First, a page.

I never thought about the little things people say to a pregnant woman in pregnancy until recently. I'm five months pregnant after seven losses, and my mind is already in an interesting place, but it's made me realize that everything you say to a pregnant woman has an impact.
The other day, I was involved in a discussion where a woman compared taking medications like Unisom and Zofran for Hyperemesis Gravidarium to Thalidomide and DES (Diethylstilbestrol) that was given out years ago to pregnant women. Neither of those medications are on the market anymore because of the awful effects they had on the unborn baby, but it takes your mind to a place it doesn't want to go.
Thalidomide caused babies to be born without arms and legs and DES was found to cause infertility and sterility in female children.
It is extremely common to use medications and procedures in pregnancy without proper studies, so this has happened multiple times throughout history until they found they left profound impacts on unborn babies.
It is starting to become more common to research like mad in pregnancy to make sure you are doing the best thing for your unborn baby, but sometimes, you can't avoid interventions such as a medication that hasn't been fully studied.
I have been incredibly lucky this pregnancy and I haven't (yet) had to be admitted to the hospital for dehydration, though this comes at a price that does scare me. I take a Unisom every night when I go to sleep so I can partially function the next day, and when that doesn't curb the extreme nausea and vomiting, I have Zofran on hand. Every time I take a pill, I'm scared I am hurting my baby. I wonder if ten to fifty years down the road they realize these weren't safe and I was doing more harm.
In the conversation where the medications I am currently taking were compared to medications that did cause severe issues in babies, it was really hard to separate the logic from the emotional. I know without a doubt that for me the medication is necessary. I have an almost five year old I have to be functional for, and I need to stay hydrated and nourished to be able to grow my baby. I know this.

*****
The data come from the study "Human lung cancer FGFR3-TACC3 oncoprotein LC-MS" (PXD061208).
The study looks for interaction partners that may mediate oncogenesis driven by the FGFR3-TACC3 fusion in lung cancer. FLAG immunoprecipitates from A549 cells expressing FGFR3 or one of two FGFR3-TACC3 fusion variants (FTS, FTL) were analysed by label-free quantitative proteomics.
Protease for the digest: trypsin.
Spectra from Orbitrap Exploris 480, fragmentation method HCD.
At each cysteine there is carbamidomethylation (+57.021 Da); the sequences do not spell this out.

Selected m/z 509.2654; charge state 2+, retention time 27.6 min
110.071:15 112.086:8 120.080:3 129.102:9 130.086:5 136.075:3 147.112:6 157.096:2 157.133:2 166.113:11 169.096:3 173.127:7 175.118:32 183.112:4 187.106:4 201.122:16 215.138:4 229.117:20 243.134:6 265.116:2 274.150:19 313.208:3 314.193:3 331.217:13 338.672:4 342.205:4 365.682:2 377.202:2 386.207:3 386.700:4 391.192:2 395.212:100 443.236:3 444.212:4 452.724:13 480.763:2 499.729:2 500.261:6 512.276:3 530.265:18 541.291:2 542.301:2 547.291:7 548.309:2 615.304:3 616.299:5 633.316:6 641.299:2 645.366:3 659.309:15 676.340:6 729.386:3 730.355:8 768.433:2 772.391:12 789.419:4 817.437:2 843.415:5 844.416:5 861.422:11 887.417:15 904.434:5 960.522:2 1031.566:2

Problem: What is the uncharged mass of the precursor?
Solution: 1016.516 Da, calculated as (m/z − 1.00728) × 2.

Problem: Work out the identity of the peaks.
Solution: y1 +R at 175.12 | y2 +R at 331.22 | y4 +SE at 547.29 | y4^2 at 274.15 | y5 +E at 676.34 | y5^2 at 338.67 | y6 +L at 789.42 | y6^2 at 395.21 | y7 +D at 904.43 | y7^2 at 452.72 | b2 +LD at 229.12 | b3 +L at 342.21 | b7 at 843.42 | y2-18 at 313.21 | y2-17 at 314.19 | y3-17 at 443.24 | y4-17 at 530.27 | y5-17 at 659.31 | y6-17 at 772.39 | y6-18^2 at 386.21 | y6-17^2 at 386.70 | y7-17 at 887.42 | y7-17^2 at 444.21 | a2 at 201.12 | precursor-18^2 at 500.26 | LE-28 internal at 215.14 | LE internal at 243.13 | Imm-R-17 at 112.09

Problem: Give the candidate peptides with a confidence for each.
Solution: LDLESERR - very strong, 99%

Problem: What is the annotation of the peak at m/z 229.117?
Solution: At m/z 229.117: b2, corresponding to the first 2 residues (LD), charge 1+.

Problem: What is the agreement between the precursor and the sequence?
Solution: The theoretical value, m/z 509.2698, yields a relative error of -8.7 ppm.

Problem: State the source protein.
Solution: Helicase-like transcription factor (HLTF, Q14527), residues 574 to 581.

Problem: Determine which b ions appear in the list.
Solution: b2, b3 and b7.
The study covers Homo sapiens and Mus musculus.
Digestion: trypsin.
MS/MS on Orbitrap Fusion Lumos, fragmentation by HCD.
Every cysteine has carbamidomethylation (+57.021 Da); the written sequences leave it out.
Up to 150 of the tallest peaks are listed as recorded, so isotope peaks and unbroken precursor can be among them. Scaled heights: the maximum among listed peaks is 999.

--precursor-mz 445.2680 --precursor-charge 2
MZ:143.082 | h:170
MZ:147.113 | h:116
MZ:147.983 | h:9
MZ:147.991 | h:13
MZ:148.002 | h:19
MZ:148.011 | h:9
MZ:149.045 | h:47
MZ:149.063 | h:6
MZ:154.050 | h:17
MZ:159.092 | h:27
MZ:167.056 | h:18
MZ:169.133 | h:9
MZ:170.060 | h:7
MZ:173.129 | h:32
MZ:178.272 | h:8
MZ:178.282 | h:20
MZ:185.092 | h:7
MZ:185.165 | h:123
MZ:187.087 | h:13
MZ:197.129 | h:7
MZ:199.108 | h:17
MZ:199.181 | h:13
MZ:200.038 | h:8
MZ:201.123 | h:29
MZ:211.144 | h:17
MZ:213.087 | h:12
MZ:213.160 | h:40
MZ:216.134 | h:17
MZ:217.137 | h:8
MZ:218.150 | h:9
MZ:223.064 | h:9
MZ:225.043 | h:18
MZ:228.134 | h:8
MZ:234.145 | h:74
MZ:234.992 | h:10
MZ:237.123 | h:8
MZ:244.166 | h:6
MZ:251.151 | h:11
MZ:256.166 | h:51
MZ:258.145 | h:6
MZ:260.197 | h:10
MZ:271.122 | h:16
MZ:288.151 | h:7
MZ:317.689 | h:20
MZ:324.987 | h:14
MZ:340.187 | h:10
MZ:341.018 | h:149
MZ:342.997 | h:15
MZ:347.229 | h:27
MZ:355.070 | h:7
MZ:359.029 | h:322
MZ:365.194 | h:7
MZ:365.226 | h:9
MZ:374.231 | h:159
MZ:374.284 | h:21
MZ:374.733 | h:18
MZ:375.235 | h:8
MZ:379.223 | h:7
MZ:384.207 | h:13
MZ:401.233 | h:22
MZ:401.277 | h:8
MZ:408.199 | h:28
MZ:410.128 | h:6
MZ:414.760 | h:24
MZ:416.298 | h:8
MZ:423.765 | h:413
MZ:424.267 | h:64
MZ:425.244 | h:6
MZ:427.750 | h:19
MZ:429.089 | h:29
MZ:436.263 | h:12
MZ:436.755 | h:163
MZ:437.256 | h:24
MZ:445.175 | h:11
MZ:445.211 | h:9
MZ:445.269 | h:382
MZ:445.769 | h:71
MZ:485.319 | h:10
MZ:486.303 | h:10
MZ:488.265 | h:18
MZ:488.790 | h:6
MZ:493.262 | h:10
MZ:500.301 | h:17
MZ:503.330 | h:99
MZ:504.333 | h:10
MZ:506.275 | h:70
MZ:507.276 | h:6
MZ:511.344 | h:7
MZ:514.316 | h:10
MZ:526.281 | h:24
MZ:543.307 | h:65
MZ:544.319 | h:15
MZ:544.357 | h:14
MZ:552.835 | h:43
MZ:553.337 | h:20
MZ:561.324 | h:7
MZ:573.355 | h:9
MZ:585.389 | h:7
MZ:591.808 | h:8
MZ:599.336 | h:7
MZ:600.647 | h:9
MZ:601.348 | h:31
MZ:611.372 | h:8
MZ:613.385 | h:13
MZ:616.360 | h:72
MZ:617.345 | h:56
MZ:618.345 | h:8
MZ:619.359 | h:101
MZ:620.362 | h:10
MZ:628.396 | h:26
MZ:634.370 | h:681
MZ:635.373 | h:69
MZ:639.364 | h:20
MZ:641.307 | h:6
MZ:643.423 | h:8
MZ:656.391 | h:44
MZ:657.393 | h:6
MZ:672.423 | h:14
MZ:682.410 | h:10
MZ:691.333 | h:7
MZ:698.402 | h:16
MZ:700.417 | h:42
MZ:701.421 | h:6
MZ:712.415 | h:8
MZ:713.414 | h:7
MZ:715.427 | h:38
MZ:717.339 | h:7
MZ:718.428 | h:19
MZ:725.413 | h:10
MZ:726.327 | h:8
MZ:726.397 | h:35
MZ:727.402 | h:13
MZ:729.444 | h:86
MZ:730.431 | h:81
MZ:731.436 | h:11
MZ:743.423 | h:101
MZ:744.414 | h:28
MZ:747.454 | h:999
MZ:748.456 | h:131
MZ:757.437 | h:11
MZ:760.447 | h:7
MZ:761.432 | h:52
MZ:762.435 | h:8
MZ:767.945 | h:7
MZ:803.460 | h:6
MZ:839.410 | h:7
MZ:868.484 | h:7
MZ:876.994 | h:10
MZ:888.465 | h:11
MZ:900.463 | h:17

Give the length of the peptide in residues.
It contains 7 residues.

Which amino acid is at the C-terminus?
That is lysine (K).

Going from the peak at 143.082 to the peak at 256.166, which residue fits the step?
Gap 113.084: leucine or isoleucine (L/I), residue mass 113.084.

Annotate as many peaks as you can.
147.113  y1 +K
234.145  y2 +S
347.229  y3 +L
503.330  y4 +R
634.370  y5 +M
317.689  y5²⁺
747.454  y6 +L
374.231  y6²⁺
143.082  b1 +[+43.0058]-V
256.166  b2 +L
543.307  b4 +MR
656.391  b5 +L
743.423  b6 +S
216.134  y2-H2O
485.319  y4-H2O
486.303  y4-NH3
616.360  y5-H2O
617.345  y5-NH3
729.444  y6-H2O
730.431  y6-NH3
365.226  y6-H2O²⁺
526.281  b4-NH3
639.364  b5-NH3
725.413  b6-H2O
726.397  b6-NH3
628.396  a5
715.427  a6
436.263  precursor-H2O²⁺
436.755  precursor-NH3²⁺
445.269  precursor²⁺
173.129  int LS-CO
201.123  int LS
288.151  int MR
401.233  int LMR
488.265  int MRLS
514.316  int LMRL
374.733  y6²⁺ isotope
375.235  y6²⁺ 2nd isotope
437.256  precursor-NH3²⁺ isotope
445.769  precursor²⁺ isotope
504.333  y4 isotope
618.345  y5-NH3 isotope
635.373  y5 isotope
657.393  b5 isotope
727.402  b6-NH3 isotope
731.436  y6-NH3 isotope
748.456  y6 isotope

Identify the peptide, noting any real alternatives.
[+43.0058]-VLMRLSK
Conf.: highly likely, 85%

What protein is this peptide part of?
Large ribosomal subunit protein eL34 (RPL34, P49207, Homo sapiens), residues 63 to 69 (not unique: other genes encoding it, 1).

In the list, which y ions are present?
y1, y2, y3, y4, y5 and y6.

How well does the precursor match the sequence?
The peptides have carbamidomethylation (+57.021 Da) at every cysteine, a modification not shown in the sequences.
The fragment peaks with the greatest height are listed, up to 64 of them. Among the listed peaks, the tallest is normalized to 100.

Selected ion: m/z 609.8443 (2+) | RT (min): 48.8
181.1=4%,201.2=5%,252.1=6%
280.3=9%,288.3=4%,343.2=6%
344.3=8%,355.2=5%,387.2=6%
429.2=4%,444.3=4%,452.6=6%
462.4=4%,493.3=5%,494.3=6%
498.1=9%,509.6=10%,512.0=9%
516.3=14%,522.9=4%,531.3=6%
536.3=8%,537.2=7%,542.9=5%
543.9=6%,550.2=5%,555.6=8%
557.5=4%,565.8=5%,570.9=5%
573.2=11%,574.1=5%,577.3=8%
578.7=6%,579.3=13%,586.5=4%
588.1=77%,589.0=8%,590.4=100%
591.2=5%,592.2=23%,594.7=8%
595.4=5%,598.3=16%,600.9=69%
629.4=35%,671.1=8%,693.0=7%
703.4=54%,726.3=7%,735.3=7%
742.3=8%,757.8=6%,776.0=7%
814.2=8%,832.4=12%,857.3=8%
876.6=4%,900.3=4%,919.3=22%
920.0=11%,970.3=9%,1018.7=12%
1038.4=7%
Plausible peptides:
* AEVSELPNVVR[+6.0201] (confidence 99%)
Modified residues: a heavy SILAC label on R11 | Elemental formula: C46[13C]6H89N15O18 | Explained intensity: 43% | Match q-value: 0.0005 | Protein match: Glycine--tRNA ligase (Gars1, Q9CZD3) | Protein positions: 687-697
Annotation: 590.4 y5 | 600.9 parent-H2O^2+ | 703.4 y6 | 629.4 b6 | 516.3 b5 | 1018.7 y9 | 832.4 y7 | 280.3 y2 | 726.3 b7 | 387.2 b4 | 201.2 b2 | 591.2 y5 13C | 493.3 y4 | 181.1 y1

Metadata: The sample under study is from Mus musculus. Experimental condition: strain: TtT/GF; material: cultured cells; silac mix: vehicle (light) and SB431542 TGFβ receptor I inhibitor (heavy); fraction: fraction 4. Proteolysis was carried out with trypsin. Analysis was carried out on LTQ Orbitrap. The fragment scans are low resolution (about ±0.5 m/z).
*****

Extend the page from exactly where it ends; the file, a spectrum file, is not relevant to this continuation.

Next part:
However, in pregnancy, your mind doesn't seem to work the same way. Even if I know all this, all the doubts and worries and fears came rushing back to the surface. It is incredibly hard to remember why you are making certain choices when the fear clouds your mind.
In truth, it's exhausting when you aren't able to simply let things roll off like you would if you weren't pregnant.
The mental and emotional barrier in pregnancy is thinner, if that's the right word to use. You aren't just worrying about your own health anymore, there's another person that is completely dependent on you for survival. It's an entirely different mental state than breastfeeding and raising a child. Every choice I make right now has the potential to benefit or risk the health of my baby. In reality, it's a lot of pressure!
Think to yourself, are you making that easier or harder on other women? I do think that the more information a woman has about pregnancy and birth the better choices she will make for herself, but are we giving them more to worry about because we don't have their whole story?
The woman in the conversation didn't realize the impact she had on me, and probably the other pregnant women involved also going through the hell that is HG. It's probably extremely hard to understand the mindset of a pregnant woman that feels she truly has no choice but to turn to medication when she has tried her entire life to live naturally.
Sometimes, we need to trust that a pregnant woman truly does understand what she is doing. Sometimes, we need to let things go because unless we have been through the exact same thing, we don't know why they are choosing it. Sometimes, it's best not to say anything.
And if what you are saying could cause her to worry more than she already is, especially if her entire life has been about living the opposite way? It's definitely a good idea to step away and keep your thoughts to yourself.